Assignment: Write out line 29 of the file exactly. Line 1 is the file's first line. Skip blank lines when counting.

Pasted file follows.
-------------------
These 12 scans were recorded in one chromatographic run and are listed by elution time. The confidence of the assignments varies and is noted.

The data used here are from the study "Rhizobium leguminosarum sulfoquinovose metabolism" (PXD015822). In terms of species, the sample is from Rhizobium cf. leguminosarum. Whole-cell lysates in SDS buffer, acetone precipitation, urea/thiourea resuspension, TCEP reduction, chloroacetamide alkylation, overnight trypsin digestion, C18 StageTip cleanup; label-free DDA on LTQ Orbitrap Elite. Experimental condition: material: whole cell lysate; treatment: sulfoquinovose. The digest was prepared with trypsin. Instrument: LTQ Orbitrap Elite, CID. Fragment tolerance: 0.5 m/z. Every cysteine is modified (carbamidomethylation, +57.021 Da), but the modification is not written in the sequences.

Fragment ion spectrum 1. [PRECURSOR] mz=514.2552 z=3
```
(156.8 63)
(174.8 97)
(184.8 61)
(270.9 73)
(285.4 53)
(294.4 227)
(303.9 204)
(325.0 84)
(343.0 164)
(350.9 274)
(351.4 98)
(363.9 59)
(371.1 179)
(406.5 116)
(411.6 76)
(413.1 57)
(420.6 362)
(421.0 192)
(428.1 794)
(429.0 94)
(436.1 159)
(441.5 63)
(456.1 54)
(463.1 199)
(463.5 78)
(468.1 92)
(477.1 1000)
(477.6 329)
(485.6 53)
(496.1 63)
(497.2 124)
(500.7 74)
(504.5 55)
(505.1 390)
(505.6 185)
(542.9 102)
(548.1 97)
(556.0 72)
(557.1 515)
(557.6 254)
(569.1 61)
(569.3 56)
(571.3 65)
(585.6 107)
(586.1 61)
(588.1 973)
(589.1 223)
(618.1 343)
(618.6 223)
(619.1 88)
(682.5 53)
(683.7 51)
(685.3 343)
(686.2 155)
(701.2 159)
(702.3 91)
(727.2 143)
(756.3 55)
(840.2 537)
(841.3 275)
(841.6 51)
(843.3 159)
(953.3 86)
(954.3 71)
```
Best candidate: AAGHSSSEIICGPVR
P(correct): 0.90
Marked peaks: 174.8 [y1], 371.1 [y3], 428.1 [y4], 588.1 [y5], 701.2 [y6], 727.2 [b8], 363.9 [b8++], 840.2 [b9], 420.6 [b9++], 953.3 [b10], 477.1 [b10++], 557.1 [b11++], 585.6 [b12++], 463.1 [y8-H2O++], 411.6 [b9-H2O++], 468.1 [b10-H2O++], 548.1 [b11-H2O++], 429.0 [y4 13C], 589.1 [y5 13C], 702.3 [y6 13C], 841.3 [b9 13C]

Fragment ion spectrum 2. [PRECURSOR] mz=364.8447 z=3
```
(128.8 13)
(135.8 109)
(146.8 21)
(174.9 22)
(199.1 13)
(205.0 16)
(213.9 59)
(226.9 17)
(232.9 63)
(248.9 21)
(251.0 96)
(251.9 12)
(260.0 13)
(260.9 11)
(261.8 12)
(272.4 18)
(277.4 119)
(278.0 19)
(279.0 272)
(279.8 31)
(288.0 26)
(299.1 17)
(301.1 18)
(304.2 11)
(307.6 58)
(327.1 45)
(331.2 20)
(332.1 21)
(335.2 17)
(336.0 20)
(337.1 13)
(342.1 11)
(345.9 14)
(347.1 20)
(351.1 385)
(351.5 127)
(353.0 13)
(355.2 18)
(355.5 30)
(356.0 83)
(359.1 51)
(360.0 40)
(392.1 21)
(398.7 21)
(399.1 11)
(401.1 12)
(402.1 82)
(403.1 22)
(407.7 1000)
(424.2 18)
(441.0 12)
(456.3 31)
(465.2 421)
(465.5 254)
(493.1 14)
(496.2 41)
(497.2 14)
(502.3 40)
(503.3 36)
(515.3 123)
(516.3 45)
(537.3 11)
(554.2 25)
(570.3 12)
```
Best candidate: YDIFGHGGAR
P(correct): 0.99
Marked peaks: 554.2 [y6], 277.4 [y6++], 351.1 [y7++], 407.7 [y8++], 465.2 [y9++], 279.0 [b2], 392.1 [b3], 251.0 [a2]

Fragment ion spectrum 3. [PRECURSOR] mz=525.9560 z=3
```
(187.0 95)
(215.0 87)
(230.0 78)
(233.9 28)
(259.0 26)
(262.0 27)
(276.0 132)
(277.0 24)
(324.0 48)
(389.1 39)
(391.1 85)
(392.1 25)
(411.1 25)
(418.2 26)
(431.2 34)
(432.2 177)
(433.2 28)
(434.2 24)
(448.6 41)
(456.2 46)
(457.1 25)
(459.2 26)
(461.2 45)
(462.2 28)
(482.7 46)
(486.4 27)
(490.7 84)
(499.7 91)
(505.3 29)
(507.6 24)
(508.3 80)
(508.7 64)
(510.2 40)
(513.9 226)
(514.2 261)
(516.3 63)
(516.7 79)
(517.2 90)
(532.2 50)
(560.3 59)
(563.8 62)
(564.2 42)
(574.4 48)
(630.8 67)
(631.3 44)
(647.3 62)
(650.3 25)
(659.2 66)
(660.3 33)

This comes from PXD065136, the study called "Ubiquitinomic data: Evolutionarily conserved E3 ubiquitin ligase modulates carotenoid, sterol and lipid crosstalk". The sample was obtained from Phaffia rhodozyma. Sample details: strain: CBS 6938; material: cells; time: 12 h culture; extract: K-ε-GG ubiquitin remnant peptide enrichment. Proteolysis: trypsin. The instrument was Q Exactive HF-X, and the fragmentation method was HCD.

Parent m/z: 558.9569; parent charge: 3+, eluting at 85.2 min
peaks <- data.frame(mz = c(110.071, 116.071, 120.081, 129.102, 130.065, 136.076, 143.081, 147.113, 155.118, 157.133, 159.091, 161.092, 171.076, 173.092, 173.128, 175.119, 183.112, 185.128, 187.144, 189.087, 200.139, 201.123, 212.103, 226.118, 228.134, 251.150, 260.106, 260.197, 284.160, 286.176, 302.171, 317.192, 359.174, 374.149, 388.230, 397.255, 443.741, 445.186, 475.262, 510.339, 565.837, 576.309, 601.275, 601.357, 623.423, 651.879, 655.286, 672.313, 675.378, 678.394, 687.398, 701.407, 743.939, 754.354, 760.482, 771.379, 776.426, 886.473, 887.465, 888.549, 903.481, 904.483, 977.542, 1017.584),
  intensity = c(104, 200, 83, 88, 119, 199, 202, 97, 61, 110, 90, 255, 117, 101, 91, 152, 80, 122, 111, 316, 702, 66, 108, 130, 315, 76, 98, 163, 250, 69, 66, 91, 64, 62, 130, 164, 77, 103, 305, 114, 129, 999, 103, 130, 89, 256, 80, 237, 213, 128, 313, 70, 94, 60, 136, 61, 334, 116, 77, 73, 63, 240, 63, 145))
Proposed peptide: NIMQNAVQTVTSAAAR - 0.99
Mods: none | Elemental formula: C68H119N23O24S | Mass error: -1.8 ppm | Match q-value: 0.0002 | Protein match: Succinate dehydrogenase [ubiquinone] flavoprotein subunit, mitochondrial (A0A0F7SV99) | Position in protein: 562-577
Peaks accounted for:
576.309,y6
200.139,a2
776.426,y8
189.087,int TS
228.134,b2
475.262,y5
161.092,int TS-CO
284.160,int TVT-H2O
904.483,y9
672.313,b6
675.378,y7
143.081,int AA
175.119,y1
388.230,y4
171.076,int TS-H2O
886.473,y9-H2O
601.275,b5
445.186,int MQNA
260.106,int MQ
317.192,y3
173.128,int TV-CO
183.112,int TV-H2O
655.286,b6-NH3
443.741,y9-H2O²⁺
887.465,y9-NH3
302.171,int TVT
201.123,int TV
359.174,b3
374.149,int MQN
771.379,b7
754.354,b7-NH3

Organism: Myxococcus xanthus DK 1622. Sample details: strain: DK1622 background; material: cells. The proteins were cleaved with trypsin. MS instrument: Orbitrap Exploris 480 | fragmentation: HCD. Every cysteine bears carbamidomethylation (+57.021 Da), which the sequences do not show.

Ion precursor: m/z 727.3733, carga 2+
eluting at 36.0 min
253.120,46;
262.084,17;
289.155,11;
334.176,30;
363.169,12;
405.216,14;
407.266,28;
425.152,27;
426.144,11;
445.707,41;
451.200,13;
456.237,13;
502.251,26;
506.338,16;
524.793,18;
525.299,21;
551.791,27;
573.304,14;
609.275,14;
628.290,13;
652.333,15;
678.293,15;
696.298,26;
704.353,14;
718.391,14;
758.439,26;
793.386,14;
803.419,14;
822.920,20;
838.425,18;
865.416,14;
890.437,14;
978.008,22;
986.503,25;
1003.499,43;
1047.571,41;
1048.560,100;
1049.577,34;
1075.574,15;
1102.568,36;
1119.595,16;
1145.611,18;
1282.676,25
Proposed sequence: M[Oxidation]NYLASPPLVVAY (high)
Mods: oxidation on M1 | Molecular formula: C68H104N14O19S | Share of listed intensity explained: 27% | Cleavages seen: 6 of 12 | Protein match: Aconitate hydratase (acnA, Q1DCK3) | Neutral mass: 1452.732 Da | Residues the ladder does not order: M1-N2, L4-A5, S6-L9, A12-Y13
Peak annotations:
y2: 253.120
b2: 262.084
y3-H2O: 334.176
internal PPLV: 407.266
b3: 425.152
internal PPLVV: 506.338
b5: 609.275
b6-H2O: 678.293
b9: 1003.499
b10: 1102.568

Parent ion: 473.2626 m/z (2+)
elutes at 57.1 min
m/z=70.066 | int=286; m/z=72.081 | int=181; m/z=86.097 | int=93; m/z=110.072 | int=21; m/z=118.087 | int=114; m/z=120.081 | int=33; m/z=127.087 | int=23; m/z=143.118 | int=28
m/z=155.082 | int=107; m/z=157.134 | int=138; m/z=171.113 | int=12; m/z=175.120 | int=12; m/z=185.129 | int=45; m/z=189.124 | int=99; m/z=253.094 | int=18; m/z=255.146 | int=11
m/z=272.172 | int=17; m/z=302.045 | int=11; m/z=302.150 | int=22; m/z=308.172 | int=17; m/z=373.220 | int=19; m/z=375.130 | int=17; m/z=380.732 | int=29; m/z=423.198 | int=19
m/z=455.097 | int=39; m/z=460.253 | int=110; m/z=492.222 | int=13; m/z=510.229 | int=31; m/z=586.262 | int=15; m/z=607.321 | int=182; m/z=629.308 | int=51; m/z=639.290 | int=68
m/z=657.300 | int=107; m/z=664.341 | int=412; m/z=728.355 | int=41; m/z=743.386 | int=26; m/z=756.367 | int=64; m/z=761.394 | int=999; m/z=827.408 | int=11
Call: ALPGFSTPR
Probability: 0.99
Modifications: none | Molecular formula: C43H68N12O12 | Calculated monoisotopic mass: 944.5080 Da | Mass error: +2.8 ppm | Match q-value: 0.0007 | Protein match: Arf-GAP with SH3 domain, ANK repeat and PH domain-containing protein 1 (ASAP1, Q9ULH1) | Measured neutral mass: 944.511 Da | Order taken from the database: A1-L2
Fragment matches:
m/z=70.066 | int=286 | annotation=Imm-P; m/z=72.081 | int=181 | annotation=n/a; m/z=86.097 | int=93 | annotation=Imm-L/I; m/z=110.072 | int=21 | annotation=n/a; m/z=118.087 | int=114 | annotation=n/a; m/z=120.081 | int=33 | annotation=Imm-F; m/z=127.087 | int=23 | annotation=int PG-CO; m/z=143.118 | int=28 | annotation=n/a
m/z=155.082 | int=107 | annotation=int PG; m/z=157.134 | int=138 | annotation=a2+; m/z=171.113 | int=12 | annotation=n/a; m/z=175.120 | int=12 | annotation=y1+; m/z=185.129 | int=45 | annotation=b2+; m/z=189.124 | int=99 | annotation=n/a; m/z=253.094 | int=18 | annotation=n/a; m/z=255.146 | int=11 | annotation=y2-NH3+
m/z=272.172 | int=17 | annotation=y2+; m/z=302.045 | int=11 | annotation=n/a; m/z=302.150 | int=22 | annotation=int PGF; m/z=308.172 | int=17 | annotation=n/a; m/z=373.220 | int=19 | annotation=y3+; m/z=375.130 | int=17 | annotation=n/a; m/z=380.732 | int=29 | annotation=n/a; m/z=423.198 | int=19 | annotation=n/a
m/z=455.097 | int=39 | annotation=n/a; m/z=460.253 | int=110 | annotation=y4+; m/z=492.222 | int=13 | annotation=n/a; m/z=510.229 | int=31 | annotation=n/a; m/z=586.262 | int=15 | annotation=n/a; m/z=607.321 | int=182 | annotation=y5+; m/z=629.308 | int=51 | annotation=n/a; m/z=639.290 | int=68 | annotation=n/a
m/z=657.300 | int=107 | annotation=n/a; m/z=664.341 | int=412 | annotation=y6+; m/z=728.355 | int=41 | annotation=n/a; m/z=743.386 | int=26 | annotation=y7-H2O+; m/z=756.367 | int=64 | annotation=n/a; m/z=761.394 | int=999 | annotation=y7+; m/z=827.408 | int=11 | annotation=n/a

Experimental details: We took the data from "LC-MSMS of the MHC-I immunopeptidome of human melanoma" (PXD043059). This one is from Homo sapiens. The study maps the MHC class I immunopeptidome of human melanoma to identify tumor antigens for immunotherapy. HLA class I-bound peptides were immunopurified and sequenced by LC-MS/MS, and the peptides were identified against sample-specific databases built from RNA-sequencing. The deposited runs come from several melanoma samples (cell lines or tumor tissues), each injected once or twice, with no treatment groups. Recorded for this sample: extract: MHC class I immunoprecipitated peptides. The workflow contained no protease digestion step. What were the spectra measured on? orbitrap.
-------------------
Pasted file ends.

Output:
(463.5 78)